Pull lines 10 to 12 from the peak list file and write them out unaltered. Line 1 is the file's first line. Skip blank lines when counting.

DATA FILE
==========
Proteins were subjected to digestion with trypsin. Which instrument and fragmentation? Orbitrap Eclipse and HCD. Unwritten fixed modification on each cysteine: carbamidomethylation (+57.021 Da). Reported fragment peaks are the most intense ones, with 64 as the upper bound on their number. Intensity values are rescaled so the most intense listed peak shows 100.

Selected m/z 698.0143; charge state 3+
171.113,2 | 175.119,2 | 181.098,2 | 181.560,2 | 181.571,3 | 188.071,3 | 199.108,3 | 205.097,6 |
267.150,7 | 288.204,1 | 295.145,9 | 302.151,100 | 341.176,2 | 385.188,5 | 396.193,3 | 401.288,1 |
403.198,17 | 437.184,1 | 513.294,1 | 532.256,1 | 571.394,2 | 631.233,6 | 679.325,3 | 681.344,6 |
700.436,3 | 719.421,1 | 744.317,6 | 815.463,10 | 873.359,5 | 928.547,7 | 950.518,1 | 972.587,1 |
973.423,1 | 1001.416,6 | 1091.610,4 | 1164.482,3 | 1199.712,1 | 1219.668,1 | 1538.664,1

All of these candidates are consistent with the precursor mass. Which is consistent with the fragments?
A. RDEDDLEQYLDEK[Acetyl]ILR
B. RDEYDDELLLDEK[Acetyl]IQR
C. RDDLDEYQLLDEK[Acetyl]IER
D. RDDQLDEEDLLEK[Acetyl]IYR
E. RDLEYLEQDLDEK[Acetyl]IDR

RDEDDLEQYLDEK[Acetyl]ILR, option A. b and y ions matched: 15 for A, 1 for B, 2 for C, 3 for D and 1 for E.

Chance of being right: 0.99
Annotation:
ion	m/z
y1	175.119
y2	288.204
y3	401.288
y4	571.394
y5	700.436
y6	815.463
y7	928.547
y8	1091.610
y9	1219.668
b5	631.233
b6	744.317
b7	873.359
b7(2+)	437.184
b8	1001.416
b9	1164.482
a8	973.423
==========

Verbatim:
B. RDEYDDELLLDEK[Acetyl]IQR
C. RDDLDEYQLLDEK[Acetyl]IER
D. RDDQLDEEDLLEK[Acetyl]IYR